Once upon time (c. 1900) there was an enormous ice industry in the United States. Huge plants running five-ton machinery would knock out sheets and blocks of ice the size of several people. This ice then got broken up and sold door-to-door by covered wagons in towns and cities across America. I had heard of the cutting of ice off lakes and rivers around New England before this. From there the ice got transported to and sold in places as far away as India. But this was something else entirely! Here was an enormous, historically-significant completely dead industry, untouched in the historiography. I started my research trying to explain why these plants seemed to burn down so much. After all, they were ice plants after all! Technology and Culture published that all the way back in 2005. Then I kept going.

From there, I started reading about all the different segments of this industry and decided I wanted to write a book about how one technology passed into another: natural ice to mechanical refrigeration to home refrigeration, iced refrigerator cars to mechanically refrigerated railway cars to refrigerated shipping containers, iceboxes to electric household refrigerators and many more. What I found was that “inferior” technologies you’d expect to go extinct quickly persisted longer than you might ever imagine. The ice delivery man, for example, survived into the 1950s. Ice harvesting with horses actually survived past World War I. This tendency, as you might imagine, has had a huge influence on my MOOC blogging.

The other reason you should read my book is because it’s really great food writing. No, it’s not why cod or the hamburger or the ice cube saved the world, but it covers all these things and more. Basically, if you want to research anything that deals with perishable food, you’re going to have to read this book. After all, the last scholarly publication on this subject was published in the early-1950s. I remain amazed that I spent thirteen years (off and on) writing up this project and nobody beat me to the punch.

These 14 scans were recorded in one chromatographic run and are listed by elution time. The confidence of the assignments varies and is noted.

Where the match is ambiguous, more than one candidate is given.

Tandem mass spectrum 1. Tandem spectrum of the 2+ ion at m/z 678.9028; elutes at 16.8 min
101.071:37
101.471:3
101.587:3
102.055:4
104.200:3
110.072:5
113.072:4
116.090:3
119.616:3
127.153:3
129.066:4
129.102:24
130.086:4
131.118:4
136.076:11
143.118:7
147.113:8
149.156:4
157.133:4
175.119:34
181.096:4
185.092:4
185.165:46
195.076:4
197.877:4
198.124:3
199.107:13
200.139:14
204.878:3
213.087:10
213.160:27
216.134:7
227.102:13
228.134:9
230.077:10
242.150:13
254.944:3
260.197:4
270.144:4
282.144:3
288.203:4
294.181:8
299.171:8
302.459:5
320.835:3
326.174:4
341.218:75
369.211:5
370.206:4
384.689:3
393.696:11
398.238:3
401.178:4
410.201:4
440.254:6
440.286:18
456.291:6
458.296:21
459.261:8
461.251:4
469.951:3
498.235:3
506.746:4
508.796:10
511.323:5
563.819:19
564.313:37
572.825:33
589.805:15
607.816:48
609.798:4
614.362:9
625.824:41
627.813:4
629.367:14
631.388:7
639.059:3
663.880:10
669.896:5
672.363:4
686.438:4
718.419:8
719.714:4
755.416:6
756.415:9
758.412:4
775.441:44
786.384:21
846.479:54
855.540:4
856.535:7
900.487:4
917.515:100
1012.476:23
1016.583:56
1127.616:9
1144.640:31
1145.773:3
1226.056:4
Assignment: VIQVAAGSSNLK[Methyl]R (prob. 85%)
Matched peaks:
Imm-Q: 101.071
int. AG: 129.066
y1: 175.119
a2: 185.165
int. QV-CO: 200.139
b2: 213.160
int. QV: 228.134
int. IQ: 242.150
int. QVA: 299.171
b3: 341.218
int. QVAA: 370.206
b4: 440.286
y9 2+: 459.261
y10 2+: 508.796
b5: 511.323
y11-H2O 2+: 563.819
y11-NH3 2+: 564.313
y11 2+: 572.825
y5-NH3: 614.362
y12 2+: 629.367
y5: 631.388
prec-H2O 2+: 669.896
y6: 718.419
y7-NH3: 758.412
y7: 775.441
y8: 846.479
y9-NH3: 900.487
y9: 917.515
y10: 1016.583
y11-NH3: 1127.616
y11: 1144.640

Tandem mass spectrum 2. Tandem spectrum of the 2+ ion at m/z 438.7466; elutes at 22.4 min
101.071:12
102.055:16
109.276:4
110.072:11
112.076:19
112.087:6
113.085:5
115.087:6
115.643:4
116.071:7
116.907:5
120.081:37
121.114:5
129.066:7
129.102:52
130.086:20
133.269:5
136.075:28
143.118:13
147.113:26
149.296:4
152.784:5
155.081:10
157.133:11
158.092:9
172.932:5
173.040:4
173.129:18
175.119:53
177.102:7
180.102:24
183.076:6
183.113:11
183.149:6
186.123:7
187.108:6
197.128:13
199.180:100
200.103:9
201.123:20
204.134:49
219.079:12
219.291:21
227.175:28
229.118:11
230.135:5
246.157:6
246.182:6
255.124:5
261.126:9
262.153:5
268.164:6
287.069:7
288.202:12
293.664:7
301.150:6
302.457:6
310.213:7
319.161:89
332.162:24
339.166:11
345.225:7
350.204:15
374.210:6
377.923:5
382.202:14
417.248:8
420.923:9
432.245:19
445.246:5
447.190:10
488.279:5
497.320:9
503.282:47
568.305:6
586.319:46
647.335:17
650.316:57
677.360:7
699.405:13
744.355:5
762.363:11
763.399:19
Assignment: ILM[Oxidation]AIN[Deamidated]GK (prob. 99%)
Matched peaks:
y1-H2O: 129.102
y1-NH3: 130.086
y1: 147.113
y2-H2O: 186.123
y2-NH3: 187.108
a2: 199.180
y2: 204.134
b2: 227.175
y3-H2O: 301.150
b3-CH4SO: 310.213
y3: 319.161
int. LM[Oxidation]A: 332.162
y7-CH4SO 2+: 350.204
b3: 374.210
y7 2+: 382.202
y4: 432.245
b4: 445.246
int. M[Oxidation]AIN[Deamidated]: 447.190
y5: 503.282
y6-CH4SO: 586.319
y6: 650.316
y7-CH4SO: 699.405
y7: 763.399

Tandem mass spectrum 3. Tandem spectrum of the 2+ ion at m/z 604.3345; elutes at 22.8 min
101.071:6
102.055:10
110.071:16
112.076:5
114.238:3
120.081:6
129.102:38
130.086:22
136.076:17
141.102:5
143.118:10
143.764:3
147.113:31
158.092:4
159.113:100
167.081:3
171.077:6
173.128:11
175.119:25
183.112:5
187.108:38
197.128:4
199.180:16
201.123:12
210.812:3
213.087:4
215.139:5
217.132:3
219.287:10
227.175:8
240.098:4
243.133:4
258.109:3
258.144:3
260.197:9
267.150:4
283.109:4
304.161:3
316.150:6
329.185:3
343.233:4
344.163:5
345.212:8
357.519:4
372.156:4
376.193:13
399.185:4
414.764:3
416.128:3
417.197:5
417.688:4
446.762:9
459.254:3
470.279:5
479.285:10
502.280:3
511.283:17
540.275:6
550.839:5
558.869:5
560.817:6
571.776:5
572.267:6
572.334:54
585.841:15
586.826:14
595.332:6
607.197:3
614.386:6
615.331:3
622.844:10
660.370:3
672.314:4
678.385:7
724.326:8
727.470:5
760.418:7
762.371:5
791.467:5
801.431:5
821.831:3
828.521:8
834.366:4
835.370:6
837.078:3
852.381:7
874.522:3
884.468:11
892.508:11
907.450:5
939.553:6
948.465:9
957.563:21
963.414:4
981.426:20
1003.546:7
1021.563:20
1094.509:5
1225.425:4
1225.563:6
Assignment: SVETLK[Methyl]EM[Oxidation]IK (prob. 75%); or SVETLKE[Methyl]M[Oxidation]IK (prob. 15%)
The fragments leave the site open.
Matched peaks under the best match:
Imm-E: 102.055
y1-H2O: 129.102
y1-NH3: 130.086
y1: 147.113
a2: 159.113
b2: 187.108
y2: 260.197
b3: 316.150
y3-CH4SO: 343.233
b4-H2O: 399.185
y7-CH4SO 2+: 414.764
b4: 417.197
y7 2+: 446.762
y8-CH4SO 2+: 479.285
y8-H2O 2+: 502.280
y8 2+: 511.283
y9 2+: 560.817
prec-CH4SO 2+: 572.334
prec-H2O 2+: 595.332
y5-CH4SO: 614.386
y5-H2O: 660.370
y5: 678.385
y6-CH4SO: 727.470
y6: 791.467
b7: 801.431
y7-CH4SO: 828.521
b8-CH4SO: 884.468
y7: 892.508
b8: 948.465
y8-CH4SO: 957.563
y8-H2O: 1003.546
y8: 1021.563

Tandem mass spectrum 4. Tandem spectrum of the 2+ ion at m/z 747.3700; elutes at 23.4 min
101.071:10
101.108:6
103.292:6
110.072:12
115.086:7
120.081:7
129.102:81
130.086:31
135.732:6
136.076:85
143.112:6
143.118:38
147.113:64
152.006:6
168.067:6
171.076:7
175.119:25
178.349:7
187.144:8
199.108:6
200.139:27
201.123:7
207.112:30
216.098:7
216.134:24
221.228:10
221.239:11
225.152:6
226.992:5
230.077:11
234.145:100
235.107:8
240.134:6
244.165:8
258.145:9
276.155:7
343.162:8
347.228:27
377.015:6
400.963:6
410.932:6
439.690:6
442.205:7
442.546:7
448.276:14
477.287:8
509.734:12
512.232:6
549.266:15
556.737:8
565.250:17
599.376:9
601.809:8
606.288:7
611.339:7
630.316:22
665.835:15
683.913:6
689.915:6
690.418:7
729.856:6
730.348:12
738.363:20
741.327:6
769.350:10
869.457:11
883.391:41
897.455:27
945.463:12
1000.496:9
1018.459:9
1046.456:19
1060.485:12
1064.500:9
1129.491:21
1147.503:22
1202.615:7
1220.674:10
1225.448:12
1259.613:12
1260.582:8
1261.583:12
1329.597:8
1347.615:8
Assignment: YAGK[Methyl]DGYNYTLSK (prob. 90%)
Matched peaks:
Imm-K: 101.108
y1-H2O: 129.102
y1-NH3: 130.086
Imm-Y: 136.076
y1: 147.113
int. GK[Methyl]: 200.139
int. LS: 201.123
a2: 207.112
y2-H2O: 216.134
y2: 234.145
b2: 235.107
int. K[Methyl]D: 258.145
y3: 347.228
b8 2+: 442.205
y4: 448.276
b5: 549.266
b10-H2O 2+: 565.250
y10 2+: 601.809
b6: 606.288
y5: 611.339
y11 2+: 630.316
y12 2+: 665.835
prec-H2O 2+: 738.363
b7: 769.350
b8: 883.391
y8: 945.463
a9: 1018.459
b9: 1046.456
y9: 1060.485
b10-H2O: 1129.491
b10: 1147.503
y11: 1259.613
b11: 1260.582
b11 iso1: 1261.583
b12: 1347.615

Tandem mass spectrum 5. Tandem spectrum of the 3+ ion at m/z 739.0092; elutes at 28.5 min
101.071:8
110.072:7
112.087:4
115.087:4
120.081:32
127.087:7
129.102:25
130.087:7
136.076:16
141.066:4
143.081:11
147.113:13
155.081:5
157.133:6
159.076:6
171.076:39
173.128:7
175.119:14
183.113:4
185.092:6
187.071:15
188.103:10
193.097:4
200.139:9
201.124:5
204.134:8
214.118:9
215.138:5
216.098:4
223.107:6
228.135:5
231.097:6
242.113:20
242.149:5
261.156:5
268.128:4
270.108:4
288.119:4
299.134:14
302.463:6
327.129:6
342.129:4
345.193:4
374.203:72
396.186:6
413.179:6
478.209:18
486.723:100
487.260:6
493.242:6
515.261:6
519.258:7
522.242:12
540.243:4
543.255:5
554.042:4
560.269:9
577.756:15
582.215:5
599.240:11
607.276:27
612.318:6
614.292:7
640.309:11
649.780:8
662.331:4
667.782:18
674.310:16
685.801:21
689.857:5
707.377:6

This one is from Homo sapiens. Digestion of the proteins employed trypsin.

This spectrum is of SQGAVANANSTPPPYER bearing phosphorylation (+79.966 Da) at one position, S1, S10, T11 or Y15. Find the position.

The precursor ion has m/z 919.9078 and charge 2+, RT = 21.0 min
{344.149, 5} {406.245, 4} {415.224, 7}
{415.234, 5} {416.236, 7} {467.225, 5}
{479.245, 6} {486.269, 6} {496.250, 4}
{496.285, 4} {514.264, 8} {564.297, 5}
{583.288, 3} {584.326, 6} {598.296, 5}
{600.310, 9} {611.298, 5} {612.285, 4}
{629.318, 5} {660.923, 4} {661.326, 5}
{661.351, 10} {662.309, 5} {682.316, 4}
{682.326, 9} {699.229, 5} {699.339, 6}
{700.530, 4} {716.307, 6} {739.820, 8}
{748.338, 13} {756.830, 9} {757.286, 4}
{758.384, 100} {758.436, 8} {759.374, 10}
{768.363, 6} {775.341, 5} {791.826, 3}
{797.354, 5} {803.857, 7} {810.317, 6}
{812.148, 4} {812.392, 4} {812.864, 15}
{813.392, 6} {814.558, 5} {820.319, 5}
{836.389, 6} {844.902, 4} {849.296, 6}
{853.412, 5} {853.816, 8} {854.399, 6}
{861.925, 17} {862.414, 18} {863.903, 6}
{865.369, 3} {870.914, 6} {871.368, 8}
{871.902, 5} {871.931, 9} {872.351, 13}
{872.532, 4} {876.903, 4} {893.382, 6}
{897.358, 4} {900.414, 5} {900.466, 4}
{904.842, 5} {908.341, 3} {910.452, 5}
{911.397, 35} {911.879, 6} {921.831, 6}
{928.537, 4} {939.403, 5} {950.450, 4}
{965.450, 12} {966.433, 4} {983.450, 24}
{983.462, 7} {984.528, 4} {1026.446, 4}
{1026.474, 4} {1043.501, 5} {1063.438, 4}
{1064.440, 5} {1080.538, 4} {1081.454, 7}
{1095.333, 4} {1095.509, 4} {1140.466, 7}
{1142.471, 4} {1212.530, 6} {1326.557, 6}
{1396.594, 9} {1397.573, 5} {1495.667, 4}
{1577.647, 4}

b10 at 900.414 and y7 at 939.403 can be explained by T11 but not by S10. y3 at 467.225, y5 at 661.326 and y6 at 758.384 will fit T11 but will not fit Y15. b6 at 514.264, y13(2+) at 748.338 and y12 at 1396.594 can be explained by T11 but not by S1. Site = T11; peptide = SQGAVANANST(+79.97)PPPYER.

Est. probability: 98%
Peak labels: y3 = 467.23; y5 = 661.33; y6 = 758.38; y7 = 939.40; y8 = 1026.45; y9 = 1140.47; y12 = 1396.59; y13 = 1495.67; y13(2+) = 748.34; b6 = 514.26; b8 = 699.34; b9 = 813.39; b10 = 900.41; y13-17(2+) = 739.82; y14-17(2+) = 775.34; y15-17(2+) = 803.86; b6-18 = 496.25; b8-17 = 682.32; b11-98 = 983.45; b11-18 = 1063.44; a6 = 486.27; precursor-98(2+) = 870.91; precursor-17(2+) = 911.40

So, have I peaked your interest? If so, you can visit the nice people at the Johns Hopkins University Press and get your copy of Refrigeration Nation faster than any online bookseller as theirs are in stock now. Even just recommending it to your local library would make me very happy.





The MOOC hype cycle is older than you think.

19 09 2013

“A critic of technological development is no more ‘anti-technology’ than a movie critic is ‘anti-movie.’”

- David Noble, Digital Diploma Mills: The Automation of Higher Education (New York: Monthly Review Press, 2001), p. xii.

As you may have noticed, I’ve been going through a David Noble phase lately. You see, last week I was writing an article for a publication that is very close to my heart (which you should be reading after the first of the year) and I thought I’d go back to David Noble’s famous “Digital Diploma Mills” articles for a little historical perspective. While I had glanced at them back in the day and looked at them again recently because they came up on Twitter in some context, it suddenly hit me that I had never read his entire book. Therefore, I ordered it ILL and started reading it as soon as it arrived.